An April 2002 trip
to Santa Cruz by Armed With Passport
Quote: Santa Cruz is one of the first places that you will encounter on the on the Monterey Bay when heading towards the Monterey Peninsula from San Francisco. It has natural beauty, a fun boardwalk with an amusement park, and everything that a reasonable-sized city has to offer.
I had never heard of it before, but the Santa Cruz boardwalk is quite a substantial commercial enterprise. Following the ocean road from Natural Bridges, you will pass a pretty lighthouse and then see the top of the boardwalk's rollercoaster, built in 1924. If you can find a place to park, this is a great place to spend the day, especially if you have kids, or in our case, if you are a kid at heart. The beach under the boardwalk is very nice as well.
If you are interested in watching great surfers, head to Steamer Lane near the Santa Cruz Surfing Museum, which is actually in the lighthouse that I mentioned before.
Parking is a little tricky; there are metered spots, but they are sometimes hard to find on weekends. Be prepared to hike a little to get to the boardwalk. If you are staying all day, it might be smart to take up one of the locals offers to park your car in their lawn all day.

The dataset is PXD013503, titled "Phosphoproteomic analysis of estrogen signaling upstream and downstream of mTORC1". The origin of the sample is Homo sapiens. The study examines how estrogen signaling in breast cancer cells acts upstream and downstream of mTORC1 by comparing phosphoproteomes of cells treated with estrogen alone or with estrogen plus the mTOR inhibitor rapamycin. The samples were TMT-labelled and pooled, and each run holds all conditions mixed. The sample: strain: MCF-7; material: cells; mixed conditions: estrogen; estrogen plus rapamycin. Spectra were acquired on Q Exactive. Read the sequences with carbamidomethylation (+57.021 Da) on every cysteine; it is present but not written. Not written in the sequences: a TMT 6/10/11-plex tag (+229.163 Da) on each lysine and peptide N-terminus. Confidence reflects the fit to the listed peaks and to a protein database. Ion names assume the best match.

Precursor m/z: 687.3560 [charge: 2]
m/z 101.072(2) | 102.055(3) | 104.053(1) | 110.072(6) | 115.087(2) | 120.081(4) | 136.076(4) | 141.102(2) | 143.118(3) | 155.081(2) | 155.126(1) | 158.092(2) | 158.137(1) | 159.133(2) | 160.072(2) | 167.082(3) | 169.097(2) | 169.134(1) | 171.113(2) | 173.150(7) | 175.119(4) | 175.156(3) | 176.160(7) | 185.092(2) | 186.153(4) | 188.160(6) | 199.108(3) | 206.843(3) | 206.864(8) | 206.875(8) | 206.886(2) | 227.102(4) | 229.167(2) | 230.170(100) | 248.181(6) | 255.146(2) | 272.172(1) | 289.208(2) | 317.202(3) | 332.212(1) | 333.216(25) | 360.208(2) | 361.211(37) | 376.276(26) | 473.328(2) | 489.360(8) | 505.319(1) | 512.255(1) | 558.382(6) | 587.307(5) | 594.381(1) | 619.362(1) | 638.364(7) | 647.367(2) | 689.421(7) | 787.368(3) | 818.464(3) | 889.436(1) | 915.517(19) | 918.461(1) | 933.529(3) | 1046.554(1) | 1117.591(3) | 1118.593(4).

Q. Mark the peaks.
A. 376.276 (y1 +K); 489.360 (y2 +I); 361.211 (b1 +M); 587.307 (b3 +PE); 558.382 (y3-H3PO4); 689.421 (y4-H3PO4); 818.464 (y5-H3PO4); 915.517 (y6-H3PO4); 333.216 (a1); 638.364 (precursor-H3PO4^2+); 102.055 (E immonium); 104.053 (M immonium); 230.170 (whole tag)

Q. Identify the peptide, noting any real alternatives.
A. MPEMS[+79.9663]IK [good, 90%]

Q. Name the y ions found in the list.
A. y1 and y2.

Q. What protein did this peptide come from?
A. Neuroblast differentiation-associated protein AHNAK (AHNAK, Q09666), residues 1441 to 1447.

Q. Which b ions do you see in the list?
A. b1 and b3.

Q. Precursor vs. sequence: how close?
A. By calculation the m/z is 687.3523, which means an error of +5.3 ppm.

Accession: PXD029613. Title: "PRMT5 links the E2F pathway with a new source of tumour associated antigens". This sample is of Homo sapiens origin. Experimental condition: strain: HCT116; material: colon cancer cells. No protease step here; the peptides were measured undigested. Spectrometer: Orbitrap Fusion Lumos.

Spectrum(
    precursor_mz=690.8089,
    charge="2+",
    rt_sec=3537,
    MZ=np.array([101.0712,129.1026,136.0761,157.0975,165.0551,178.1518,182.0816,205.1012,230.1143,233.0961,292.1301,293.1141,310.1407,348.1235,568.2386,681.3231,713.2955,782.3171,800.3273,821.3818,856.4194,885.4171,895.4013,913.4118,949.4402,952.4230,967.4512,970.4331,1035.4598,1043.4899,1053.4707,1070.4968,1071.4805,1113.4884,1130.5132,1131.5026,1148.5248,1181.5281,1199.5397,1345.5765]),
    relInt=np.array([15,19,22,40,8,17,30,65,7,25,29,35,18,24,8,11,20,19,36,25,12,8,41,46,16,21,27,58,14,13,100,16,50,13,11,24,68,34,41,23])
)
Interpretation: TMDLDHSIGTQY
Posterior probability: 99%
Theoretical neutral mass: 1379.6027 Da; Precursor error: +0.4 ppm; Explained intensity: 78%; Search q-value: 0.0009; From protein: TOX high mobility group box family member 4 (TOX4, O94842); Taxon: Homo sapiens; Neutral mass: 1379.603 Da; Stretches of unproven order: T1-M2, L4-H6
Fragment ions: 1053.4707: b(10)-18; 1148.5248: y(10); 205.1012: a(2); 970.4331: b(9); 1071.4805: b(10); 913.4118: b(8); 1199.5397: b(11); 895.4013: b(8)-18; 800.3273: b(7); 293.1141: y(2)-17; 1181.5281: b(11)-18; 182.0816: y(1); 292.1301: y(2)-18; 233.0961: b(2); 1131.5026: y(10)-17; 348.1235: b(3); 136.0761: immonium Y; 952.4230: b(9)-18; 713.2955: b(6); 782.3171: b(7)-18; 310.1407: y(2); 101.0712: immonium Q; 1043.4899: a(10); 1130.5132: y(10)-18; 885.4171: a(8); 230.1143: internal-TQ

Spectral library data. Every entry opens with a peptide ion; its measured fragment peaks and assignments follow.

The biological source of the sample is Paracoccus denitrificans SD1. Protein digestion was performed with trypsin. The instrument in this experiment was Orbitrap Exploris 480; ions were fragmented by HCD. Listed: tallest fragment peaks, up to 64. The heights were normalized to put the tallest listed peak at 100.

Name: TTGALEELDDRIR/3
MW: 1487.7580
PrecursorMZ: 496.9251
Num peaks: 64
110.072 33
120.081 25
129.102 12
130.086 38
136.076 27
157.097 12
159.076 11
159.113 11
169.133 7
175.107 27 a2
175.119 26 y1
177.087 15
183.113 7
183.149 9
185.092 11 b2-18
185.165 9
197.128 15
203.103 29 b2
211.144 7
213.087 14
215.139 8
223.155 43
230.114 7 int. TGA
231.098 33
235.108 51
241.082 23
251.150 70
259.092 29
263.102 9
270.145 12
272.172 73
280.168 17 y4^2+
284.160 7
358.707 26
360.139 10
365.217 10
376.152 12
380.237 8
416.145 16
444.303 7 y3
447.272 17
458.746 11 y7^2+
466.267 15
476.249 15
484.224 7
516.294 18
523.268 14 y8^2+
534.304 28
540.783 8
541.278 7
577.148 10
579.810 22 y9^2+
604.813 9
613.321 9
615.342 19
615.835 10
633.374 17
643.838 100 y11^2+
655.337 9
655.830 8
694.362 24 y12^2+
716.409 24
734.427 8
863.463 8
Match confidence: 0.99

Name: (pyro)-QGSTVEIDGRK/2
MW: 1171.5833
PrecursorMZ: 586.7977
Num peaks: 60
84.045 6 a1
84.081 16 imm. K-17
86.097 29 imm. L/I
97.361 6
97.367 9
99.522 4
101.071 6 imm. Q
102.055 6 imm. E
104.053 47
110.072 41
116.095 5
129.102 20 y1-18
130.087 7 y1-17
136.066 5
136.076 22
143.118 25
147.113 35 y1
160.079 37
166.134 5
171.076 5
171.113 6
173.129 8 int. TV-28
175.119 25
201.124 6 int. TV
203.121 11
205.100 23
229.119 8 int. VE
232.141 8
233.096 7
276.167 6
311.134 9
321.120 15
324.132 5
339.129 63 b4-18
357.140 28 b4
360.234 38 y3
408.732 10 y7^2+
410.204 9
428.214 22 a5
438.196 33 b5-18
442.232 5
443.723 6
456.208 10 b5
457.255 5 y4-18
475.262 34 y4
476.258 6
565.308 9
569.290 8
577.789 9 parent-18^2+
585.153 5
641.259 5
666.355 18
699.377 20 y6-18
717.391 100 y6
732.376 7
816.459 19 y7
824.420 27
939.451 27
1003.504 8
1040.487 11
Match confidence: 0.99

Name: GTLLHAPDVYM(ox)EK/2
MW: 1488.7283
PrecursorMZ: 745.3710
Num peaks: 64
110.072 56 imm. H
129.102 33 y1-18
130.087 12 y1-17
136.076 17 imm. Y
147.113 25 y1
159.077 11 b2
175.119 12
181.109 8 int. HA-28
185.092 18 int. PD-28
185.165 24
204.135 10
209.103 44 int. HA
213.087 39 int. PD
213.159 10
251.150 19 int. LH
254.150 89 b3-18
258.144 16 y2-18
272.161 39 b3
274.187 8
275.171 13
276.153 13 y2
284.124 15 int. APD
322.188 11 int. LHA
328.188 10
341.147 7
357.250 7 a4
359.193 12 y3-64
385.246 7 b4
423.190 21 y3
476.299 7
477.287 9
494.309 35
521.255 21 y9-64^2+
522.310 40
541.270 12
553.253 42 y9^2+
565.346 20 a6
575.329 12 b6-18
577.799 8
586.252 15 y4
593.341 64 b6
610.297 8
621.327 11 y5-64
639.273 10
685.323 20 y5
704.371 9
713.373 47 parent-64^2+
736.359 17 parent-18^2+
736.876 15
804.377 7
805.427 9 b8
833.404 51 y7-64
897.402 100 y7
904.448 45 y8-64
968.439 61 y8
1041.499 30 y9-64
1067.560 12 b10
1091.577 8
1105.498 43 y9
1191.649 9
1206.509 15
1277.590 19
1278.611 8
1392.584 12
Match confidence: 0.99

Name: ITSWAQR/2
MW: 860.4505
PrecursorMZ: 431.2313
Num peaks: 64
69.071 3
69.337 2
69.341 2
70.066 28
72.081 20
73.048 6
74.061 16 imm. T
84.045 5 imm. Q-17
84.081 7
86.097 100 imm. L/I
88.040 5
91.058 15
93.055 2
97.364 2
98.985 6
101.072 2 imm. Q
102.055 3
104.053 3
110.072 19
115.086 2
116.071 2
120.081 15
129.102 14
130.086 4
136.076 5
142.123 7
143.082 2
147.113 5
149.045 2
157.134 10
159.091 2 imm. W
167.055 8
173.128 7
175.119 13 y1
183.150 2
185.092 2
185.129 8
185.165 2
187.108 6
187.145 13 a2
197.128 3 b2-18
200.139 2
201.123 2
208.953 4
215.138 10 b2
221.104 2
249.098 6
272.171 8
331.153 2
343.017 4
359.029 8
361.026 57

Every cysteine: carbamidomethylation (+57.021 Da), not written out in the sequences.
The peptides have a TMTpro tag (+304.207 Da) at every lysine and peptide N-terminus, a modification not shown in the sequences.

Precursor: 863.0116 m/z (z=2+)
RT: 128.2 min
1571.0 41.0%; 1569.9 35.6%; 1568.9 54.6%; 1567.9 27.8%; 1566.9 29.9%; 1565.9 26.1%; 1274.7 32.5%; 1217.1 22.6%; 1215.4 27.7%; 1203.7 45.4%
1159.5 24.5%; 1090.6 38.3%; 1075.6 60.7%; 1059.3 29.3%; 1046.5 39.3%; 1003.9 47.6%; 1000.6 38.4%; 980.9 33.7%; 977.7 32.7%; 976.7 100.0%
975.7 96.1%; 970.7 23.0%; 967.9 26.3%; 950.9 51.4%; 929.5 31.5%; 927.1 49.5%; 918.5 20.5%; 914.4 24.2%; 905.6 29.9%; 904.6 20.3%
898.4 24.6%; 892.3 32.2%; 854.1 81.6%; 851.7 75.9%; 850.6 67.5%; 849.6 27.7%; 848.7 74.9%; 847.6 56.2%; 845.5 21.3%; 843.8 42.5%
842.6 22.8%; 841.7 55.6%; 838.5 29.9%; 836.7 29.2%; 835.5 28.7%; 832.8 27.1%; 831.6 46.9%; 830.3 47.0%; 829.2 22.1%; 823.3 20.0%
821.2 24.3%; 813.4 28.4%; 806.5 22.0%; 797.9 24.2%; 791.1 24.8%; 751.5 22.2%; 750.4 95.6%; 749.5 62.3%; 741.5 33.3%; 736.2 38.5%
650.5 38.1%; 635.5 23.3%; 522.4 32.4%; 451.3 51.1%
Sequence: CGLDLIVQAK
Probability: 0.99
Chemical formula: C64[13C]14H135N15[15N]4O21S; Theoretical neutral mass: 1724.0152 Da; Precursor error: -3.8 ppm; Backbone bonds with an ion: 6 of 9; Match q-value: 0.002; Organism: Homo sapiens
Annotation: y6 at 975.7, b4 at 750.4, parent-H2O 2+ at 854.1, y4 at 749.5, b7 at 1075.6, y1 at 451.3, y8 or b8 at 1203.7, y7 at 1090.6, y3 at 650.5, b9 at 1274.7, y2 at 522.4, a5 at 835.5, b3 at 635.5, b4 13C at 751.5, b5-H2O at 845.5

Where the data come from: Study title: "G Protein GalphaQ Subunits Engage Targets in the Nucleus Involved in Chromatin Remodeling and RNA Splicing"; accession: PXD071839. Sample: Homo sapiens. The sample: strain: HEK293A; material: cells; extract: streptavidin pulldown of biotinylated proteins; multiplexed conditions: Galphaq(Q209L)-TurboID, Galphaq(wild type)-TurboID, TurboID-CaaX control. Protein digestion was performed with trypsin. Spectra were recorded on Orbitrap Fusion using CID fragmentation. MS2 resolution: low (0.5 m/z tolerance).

Boardwalk rides require separate tickets for each time you get on. If you are there all day and if you have children whose energy never seems to flag, it may be worth it to pay for the .95 "unlimited rides" day ticket. Admission to walk around the boardwalk is free.
More information can be found at www.santacruzca.org.
Once in Santa Cruz, park your car and walk around the boardwalk on foot. If you want to go into town, it is best to use a car.
We arrived at a parking lot on a bluff overlooking the ocean. In front of us was a large rock in a little inlet. To its right was a sandy beach which was full of sun-bathers.
Upon closer inspection of the rocks in the ocean, I noticed two things. The first was that the largest rock was actually the natural bridge which the state beach is named after. There is a better view where you can see the entire hole in the rock from the beach below. The second thing was that some of the farther away rocks looked as though they were moving. This turned out to be some lazy seals taking a break some their sea frolicking to enjoy some sun. We took a photo of about twenty of them on one rock.